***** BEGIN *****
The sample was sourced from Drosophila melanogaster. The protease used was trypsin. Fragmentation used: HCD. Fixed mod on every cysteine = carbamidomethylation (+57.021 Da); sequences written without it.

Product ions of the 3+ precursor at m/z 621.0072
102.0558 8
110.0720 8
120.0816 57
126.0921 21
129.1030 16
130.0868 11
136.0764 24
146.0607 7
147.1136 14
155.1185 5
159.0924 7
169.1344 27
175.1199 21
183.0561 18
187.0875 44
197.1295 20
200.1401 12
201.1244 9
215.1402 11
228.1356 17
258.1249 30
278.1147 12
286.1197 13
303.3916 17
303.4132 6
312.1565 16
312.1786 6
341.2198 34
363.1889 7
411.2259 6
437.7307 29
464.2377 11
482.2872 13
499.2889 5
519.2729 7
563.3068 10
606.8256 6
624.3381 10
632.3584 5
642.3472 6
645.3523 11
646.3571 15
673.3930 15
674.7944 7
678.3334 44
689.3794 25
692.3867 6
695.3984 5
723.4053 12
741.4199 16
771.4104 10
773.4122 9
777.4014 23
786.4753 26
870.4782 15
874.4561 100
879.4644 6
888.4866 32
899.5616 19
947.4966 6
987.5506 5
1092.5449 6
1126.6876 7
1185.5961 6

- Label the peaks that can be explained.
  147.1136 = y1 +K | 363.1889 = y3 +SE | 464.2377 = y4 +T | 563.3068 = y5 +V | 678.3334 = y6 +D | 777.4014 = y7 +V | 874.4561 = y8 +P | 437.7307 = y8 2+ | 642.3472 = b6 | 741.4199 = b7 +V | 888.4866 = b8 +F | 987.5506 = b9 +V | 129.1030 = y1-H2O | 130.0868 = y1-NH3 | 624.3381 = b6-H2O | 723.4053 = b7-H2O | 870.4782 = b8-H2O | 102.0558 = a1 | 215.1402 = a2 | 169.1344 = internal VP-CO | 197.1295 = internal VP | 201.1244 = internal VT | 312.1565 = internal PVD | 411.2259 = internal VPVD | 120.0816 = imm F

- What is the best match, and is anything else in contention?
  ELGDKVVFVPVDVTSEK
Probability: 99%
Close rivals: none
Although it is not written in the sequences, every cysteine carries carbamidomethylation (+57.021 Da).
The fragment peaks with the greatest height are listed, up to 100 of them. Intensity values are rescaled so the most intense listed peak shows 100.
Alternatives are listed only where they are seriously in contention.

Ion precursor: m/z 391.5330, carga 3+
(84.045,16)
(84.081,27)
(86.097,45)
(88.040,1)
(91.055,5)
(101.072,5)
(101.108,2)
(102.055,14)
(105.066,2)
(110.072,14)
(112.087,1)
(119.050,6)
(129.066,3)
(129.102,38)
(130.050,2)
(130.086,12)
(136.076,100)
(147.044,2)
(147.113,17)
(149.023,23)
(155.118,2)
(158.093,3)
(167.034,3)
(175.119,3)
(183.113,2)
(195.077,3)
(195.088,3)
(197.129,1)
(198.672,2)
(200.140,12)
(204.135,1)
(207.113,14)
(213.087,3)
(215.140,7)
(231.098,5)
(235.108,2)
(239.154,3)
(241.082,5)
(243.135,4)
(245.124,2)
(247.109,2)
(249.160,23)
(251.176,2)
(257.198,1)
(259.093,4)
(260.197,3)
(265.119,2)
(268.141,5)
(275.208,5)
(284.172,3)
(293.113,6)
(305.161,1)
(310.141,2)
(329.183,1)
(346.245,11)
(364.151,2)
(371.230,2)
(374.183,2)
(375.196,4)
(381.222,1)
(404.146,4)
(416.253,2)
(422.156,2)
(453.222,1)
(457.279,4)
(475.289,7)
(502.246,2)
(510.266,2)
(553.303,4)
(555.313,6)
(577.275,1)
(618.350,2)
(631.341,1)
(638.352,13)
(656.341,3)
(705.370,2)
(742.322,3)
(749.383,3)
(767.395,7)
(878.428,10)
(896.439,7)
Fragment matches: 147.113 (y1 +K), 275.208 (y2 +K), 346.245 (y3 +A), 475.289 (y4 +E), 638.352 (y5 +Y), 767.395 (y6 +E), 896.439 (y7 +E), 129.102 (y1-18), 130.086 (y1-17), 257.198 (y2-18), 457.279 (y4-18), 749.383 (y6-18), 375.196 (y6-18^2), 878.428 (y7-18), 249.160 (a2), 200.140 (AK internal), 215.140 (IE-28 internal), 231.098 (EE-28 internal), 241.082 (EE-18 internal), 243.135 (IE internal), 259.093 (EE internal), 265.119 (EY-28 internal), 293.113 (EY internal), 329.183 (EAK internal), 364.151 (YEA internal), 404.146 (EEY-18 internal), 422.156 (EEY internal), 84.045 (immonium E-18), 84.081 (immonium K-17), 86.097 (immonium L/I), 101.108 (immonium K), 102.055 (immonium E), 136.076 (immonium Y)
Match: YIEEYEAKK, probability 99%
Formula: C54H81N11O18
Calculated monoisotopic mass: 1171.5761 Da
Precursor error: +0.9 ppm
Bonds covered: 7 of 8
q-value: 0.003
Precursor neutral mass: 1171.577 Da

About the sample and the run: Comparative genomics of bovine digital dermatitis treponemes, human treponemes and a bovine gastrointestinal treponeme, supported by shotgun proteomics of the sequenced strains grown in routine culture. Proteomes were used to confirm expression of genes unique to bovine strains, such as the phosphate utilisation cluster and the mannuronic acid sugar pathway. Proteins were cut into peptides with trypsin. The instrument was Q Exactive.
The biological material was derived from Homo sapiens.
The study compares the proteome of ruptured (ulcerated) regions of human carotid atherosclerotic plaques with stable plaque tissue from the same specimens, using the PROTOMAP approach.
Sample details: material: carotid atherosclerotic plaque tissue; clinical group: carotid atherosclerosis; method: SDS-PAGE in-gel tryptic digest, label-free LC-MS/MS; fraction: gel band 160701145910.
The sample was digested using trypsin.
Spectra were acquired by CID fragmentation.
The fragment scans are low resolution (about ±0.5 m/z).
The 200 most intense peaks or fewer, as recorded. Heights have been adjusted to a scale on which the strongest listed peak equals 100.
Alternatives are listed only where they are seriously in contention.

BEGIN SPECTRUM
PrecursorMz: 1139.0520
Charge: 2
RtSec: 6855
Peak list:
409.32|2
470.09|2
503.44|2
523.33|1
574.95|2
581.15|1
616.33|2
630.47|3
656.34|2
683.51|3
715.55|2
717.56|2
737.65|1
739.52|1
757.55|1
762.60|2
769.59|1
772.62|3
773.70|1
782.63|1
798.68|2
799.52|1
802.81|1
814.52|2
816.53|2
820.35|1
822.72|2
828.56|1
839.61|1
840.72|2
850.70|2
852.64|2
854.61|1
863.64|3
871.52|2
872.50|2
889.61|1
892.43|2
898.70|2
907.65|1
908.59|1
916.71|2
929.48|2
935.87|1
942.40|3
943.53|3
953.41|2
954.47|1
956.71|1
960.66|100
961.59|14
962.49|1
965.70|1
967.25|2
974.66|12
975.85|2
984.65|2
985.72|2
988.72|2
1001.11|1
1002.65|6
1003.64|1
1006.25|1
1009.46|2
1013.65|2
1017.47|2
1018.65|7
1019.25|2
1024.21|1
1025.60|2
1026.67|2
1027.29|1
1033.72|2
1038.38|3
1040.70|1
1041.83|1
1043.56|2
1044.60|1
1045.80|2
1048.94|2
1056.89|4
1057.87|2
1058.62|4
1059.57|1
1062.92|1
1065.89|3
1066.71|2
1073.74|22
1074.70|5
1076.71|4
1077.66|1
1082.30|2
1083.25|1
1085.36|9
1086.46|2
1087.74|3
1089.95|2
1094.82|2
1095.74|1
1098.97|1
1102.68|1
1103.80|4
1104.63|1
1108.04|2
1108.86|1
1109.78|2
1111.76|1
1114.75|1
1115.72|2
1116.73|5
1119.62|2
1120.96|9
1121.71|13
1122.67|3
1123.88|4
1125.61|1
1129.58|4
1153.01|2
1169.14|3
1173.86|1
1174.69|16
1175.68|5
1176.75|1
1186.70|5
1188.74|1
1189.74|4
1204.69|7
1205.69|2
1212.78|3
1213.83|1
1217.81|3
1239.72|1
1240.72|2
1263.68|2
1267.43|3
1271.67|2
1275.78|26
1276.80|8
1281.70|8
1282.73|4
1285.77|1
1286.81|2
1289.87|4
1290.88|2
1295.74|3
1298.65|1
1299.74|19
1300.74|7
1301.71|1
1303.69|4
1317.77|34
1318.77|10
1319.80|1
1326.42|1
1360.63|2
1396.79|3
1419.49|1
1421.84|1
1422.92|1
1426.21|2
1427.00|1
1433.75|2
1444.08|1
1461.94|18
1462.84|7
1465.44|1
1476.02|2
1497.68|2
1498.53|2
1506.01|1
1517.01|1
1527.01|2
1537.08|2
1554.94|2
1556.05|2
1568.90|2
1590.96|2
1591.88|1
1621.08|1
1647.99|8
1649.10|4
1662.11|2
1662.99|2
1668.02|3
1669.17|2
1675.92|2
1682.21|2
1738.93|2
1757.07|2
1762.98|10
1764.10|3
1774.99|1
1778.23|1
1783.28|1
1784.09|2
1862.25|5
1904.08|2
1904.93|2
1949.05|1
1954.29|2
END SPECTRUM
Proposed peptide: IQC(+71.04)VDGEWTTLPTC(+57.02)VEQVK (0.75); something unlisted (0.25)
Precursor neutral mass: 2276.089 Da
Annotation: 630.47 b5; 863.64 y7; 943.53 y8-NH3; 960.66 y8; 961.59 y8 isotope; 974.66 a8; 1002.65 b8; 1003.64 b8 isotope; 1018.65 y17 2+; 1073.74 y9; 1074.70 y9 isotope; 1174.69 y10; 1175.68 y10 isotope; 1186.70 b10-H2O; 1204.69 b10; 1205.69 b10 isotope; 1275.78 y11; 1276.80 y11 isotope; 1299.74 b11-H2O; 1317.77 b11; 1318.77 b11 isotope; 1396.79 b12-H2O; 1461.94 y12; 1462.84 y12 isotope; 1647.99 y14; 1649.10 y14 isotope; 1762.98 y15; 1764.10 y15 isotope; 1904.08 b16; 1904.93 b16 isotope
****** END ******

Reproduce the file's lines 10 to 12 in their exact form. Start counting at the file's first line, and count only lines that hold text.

146.0607 7
147.1136 14
155.1185 5